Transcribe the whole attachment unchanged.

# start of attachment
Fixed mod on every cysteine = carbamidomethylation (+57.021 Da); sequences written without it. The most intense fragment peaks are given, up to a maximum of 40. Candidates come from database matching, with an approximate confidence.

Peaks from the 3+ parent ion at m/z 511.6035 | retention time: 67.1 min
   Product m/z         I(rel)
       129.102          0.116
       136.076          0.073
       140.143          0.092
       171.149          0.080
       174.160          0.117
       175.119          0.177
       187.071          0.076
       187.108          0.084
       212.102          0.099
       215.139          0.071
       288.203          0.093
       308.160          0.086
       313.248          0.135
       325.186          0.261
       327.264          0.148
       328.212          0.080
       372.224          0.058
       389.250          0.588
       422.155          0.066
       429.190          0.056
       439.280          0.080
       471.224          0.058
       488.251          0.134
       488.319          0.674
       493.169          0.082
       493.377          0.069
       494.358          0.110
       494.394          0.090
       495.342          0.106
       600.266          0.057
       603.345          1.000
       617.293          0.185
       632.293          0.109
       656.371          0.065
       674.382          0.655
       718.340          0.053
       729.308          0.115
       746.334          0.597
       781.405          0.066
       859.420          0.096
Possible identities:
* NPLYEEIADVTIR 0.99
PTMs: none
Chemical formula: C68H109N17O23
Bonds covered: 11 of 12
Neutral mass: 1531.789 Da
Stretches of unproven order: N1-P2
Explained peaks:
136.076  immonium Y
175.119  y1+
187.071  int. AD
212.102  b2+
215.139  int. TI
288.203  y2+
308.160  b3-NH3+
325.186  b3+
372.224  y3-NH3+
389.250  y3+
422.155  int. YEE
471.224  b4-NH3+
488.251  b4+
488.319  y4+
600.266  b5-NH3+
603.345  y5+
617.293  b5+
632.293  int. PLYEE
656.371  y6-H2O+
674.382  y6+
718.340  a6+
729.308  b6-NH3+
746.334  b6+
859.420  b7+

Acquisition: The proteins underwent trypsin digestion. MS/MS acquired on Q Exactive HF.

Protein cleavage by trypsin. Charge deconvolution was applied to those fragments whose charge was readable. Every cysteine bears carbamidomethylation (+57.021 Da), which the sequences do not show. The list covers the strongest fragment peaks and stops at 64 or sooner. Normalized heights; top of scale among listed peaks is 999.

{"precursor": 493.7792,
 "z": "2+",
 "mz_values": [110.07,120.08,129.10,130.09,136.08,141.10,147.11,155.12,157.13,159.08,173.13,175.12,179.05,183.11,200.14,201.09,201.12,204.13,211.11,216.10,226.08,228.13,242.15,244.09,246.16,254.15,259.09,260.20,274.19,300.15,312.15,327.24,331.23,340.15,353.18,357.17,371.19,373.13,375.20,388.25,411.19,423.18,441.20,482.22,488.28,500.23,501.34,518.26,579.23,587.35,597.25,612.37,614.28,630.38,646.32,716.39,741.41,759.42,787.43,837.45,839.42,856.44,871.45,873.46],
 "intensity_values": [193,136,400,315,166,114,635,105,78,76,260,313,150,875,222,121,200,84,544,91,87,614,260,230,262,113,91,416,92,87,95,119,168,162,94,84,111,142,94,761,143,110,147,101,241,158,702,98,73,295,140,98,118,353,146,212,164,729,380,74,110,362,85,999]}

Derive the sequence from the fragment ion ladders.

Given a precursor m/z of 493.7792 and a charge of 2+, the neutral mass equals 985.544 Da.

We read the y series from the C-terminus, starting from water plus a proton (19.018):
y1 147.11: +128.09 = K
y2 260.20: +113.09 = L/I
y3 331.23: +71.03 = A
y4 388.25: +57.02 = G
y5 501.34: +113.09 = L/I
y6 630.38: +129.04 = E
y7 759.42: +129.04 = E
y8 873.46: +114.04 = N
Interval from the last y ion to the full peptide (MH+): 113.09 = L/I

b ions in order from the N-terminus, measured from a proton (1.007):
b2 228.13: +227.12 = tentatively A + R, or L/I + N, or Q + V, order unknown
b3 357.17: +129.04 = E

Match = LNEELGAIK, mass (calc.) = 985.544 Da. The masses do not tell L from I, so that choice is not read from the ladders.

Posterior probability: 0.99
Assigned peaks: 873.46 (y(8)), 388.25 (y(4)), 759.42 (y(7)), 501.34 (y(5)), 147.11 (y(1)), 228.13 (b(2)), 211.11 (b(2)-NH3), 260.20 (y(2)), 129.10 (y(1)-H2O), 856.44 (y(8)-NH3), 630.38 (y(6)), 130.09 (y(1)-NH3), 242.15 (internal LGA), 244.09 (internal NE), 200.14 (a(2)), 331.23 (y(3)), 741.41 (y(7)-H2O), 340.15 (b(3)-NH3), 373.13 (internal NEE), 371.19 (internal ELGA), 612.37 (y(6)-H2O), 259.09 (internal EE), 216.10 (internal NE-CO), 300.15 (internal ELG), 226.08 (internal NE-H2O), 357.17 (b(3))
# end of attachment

Fixed mod on every cysteine = carbamidomethylation (+57.021 Da); sequences written without it. The most intense fragment peaks are given, up to a maximum of 40. Candidates come from database matching, with an approximate confidence.

Peaks from the 3+ parent ion at m/z 511.6035 | retention time: 67.1 min
   Product m/z         I(rel)
       129.102          0.116
       136.076          0.073
       140.143          0.092
       171.149          0.080
       174.160          0.117
       175.119          0.177
       187.071          0.076
       187.108          0.084
       212.102          0.099
       215.139          0.071
       288.203          0.093
       308.160          0.086
       313.248          0.135
       325.186          0.261
       327.264          0.148
       328.212          0.080
       372.224          0.058
       389.250          0.588
       422.155          0.066
       429.190          0.056
       439.280          0.080
       471.224          0.058
       488.251          0.134
       488.319          0.674
       493.169          0.082
       493.377          0.069
       494.358          0.110
       494.394          0.090
       495.342          0.106
       600.266          0.057
       603.345          1.000
       617.293          0.185
       632.293          0.109
       656.371          0.065
       674.382          0.655
       718.340          0.053
       729.308          0.115
       746.334          0.597
       781.405          0.066
       859.420          0.096
Possible identities:
* NPLYEEIADVTIR 0.99
PTMs: none
Chemical formula: C68H109N17O23
Bonds covered: 11 of 12
Neutral mass: 1531.789 Da
Stretches of unproven order: N1-P2
Explained peaks:
136.076  immonium Y
175.119  y1+
187.071  int. AD
212.102  b2+
215.139  int. TI
288.203  y2+
308.160  b3-NH3+
325.186  b3+
372.224  y3-NH3+
389.250  y3+
422.155  int. YEE
471.224  b4-NH3+
488.251  b4+
488.319  y4+
600.266  b5-NH3+
603.345  y5+
617.293  b5+
632.293  int. PLYEE
656.371  y6-H2O+
674.382  y6+
718.340  a6+
729.308  b6-NH3+
746.334  b6+
859.420  b7+

Acquisition: The proteins underwent trypsin digestion. MS/MS acquired on Q Exactive HF.

Protein cleavage by trypsin. Charge deconvolution was applied to those fragments whose charge was readable. Every cysteine bears carbamidomethylation (+57.021 Da), which the sequences do not show. The list covers the strongest fragment peaks and stops at 64 or sooner. Normalized heights; top of scale among listed peaks is 999.

{"precursor": 493.7792,
 "z": "2+",
 "mz_values": [110.07,120.08,129.10,130.09,136.08,141.10,147.11,155.12,157.13,159.08,173.13,175.12,179.05,183.11,200.14,201.09,201.12,204.13,211.11,216.10,226.08,228.13,242.15,244.09,246.16,254.15,259.09,260.20,274.19,300.15,312.15,327.24,331.23,340.15,353.18,357.17,371.19,373.13,375.20,388.25,411.19,423.18,441.20,482.22,488.28,500.23,501.34,518.26,579.23,587.35,597.25,612.37,614.28,630.38,646.32,716.39,741.41,759.42,787.43,837.45,839.42,856.44,871.45,873.46],
 "intensity_values": [193,136,400,315,166,114,635,105,78,76,260,313,150,875,222,121,200,84,544,91,87,614,260,230,262,113,91,416,92,87,95,119,168,162,94,84,111,142,94,761,143,110,147,101,241,158,702,98,73,295,140,98,118,353,146,212,164,729,380,74,110,362,85,999]}

Derive the sequence from the fragment ion ladders.

Given a precursor m/z of 493.7792 and a charge of 2+, the neutral mass equals 985.544 Da.

We read the y series from the C-terminus, starting from water plus a proton (19.018):
y1 147.11: +128.09 = K
y2 260.20: +113.09 = L/I
y3 331.23: +71.03 = A
y4 388.25: +57.02 = G
y5 501.34: +113.09 = L/I
y6 630.38: +129.04 = E
y7 759.42: +129.04 = E
y8 873.46: +114.04 = N
Interval from the last y ion to the full peptide (MH+): 113.09 = L/I

b ions in order from the N-terminus, measured from a proton (1.007):
b2 228.13: +227.12 = tentatively A + R, or L/I + N, or Q + V, order unknown
b3 357.17: +129.04 = E

Match = LNEELGAIK, mass (calc.) = 985.544 Da. The masses do not tell L from I, so that choice is not read from the ladders.

Posterior probability: 0.99
Assigned peaks: 873.46 (y(8)), 388.25 (y(4)), 759.42 (y(7)), 501.34 (y(5)), 147.11 (y(1)), 228.13 (b(2)), 211.11 (b(2)-NH3), 260.20 (y(2)), 129.10 (y(1)-H2O), 856.44 (y(8)-NH3), 630.38 (y(6)), 130.09 (y(1)-NH3), 242.15 (internal LGA), 244.09 (internal NE), 200.14 (a(2)), 331.23 (y(3)), 741.41 (y(7)-H2O), 340.15 (b(3)-NH3), 373.13 (internal NEE), 371.19 (internal ELGA), 612.37 (y(6)-H2O), 259.09 (internal EE), 216.10 (internal NE-CO), 300.15 (internal ELG), 226.08 (internal NE-H2O), 357.17 (b(3))